Understanding the Divorce Process in Tennessee
An overview of the divorce process.
Divorce can be an emotionally frightening experience. Our goal is to help you understand the different phases of a divorce and what to expect should you ever go through one.
Grounds for Divorce
There are multiple grounds upon which to obtain a divorce in Tennessee, including adultery, abandonment, cruel and inhuman treatment (also known as inappropriate marital conduct), and others. These are typically known as ‘fault based’ grounds for divorce. It is important to allege the proper grounds for divorce based on the facts of your case. In addition to the fault-based grounds for divorce, Tennessee also allows married couples to divorce on the grounds of irreconcilable differences. A divorce based on irreconcilable differences can only be obtained if you and your spouse can reach an agreement on how to handle all of the divorce details, including the distribution of marital property, child custody, and child support.
Complaint for Divorce
The Complaint is the document alleging the grounds for divorce that will be filed with the Court to initiate the divorce process. The Complaint must be filed with other mandatory documents, with which your attorney will be familiar. At the time your Complaint is filed, you and your spouse are bound by certain specific rules imposed by the Court. Both parties are prohibited from: dissipating or disposing of any marital property; terminating or allowing any insurance policy to lapse if it provides coverage to either of the parties or children; harassing, threatening, or assaulting the other party; hiding or destroying evidence; relocating any children outside the state of Tennessee or more than 50 miles from the marital home; and other rules. These orders are detailed and specific and you will be held to them. It is important to discuss these with your attorney so you have a full understanding of what they mean. The Court will hold you responsible for following all requirements, so take this seriously.
Service of Process
The petition must be properly served on the opposing party, and the Court must have proof of this. Your lawyer will be able to help you with this to ensure that your case is served properly.
Venue is simply where the case will be filed and heard. In Tennessee, a divorce may be filed in the county where the parties reside at the time of their separation, or the county in which the defendant resides if he or she is a resident of Tennessee. If the defendant is not a resident of Tennessee, then the Complaint can be filed in the county where the applicant resides.
Answer to Complaint for Divorce
If you are served with a Complaint for Divorce, it is important that you file an Answer with the Court. If you fail to submit your Answer to the Court, your spouse could be granted a divorce through default judgment and you give up several important rights. Be sure to contact an attorney immediately to discuss your options if you have been served with a Complaint for Divorce.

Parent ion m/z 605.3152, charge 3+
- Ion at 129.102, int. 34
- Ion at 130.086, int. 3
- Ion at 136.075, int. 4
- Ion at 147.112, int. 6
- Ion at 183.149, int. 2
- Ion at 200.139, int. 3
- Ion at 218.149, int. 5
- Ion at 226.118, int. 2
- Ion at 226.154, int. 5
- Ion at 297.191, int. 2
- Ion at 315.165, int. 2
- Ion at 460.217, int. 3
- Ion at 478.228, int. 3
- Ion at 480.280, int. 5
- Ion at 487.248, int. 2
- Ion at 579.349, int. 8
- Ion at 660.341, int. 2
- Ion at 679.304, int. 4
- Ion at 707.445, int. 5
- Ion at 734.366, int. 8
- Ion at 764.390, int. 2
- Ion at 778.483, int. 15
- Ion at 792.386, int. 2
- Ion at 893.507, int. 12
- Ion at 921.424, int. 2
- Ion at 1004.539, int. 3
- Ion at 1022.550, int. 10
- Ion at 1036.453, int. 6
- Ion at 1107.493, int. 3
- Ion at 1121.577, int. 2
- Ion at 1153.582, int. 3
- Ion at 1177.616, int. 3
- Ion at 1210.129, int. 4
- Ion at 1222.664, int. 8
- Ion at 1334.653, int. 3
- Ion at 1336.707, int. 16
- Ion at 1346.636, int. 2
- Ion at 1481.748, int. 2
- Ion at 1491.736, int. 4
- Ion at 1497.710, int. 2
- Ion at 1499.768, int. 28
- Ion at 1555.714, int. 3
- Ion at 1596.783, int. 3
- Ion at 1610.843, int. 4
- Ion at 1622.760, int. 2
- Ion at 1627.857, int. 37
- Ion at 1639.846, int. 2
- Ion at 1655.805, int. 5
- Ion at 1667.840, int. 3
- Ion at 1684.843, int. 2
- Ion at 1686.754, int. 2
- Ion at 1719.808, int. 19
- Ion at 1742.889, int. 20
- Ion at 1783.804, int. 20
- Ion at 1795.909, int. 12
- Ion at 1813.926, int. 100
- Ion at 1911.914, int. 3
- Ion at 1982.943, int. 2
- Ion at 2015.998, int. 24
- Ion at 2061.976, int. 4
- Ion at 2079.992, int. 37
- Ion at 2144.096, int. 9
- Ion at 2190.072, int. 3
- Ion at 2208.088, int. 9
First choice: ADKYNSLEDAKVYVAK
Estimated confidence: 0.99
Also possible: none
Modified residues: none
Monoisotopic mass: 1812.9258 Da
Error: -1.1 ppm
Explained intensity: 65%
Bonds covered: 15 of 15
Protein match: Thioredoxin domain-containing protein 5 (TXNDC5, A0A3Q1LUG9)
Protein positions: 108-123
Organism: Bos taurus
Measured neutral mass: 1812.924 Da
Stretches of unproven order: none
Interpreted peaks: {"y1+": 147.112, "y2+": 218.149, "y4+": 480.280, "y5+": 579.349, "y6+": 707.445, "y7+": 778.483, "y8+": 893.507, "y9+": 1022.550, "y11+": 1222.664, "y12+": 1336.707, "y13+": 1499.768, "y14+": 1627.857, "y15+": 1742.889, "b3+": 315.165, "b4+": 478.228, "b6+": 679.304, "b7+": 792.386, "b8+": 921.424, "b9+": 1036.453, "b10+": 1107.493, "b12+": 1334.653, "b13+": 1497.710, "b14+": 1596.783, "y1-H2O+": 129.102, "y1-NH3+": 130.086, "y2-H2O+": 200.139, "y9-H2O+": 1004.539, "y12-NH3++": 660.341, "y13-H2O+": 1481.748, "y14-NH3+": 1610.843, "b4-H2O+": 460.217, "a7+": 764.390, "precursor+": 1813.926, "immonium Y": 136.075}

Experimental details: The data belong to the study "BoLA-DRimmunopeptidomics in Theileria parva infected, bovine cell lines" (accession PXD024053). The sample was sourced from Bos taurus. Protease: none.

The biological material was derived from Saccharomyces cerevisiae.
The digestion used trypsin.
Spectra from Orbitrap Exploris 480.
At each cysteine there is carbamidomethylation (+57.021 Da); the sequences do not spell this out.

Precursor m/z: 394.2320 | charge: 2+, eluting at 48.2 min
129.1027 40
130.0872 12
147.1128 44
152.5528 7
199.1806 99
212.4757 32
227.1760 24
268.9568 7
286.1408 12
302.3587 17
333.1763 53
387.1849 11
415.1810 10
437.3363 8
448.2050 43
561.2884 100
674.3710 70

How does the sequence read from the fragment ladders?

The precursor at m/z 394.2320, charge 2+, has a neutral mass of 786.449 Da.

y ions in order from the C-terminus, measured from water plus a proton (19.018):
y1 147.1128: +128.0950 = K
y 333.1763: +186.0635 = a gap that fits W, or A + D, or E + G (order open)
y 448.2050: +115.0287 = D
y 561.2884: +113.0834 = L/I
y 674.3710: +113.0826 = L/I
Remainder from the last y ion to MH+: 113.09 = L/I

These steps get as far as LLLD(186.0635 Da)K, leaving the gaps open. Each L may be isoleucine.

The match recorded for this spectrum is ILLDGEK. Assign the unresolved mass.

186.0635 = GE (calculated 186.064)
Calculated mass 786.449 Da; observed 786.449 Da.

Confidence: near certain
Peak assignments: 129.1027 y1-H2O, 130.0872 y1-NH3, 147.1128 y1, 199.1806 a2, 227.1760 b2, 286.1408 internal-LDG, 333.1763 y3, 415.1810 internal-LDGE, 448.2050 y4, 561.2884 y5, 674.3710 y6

In Tennessee, a Complaint for Divorce must be on file for at least 60 days before being heard if there are no minor children from the relationship, and at least 90 days if there are minor children from the relationship. A minor is any unmarried child under the age of 18. The waiting period starts on the date that the Complaint for Divorce is filed.
“Discovery” is how both sides of the dispute gather information and facts needed for the case. Often, one spouse does not have a clear picture of the couple’s finances, or they may not know what debts the couple has incurred throughout the course of the marriage. It is important to know these things so you can equitably divide the marital property and you do not get short-changed out of your share of your assets. The discovery process requires great attention to detail as records are gathered to support your position. A trained divorce attorney can help you throughout the discovery process.
Alternative Dispute Resolution
In Tennessee, Courts typically order the parties to engage in mediation to try and resolve any conflicts before they will be heard by a Judge. Mediation provides a great opportunity to resolve conflicts and settle cases before going to trial. People often find that settling a case at mediation is preferable to going to trial because you have more control over the terms of the settlement, as opposed to trial where the Judge makes the final decision.
If, however, you are unable to reach an agreement on how to settle your case, it will proceed to trial. Trials can be incredibly stressful because of the stakes involved and the fact that the fate of your case lays in the hands of a Judge who has heard only a few days’ worth of evidence about you and your situation. Trials can also be very expensive because of the amount of preparation that is required by a lawyer before trial. As a result, sometimes people decide they would prefer to settle the case through mediation prior to going to trial.
The attorneys at Schell & Oglesby are standing by to help you throughout the stressful and emotional divorce process. We are experienced litigators who have collectively handled thousands of domestic cases. Whether you desire to reach a settlement or take your case through trial, we are prepared to represent your wishes and fight for your rights every step of the way. We look forward to meeting you and helping you achieve the solutions you seek.